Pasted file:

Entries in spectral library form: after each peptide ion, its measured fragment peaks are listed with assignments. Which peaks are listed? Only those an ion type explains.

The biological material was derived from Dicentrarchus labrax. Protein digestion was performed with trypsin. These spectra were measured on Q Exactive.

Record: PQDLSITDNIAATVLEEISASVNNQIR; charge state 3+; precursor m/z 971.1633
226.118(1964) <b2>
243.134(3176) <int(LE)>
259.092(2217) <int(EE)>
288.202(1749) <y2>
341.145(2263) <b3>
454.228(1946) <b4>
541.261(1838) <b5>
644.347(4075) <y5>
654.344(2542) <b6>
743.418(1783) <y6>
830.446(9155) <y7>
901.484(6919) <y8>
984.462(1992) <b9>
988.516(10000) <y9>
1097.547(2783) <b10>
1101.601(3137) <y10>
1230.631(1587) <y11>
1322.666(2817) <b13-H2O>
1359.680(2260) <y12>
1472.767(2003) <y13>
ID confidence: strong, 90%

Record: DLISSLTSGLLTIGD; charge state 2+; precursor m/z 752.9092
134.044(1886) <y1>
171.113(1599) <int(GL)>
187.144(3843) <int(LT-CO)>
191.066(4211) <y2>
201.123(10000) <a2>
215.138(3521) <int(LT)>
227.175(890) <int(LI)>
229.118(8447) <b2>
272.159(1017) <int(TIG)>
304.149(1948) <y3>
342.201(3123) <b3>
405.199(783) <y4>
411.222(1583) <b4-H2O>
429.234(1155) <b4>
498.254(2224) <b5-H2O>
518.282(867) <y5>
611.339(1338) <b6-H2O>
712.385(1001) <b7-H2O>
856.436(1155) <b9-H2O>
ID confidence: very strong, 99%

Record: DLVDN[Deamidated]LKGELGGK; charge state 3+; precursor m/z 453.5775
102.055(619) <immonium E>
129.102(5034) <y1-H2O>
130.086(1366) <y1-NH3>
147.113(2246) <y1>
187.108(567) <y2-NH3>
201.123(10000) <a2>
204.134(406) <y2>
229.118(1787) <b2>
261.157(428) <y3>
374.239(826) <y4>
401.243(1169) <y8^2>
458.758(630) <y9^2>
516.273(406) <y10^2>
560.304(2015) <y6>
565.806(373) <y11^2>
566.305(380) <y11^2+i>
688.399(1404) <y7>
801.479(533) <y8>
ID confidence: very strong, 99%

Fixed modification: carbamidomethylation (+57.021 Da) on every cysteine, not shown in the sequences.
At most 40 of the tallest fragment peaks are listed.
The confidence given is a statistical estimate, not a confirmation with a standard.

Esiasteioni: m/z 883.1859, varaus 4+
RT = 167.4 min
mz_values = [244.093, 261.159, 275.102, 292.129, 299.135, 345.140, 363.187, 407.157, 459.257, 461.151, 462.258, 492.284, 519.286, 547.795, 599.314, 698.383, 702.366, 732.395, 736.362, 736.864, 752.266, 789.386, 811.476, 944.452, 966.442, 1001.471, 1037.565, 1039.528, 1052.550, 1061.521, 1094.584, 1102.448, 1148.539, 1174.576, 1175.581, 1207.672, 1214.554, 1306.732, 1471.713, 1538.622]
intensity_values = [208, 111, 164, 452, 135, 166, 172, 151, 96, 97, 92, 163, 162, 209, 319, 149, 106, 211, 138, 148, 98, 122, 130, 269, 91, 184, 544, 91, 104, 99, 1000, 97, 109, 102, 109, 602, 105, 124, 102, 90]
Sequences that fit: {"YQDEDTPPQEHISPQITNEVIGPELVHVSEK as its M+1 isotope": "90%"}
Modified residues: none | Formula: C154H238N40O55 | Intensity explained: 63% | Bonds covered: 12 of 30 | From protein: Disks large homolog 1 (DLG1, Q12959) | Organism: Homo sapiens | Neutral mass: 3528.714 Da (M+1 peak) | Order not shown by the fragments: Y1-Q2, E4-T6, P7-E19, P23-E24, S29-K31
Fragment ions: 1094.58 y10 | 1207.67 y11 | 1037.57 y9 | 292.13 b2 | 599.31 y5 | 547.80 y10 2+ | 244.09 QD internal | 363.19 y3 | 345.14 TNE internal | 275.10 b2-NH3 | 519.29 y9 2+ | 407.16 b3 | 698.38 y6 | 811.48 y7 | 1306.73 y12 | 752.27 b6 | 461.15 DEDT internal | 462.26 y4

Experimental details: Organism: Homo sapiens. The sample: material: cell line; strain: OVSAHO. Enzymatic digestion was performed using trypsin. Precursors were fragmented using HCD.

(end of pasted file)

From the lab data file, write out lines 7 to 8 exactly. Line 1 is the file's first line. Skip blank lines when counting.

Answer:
288.202(1749) <y2>
341.145(2263) <b3>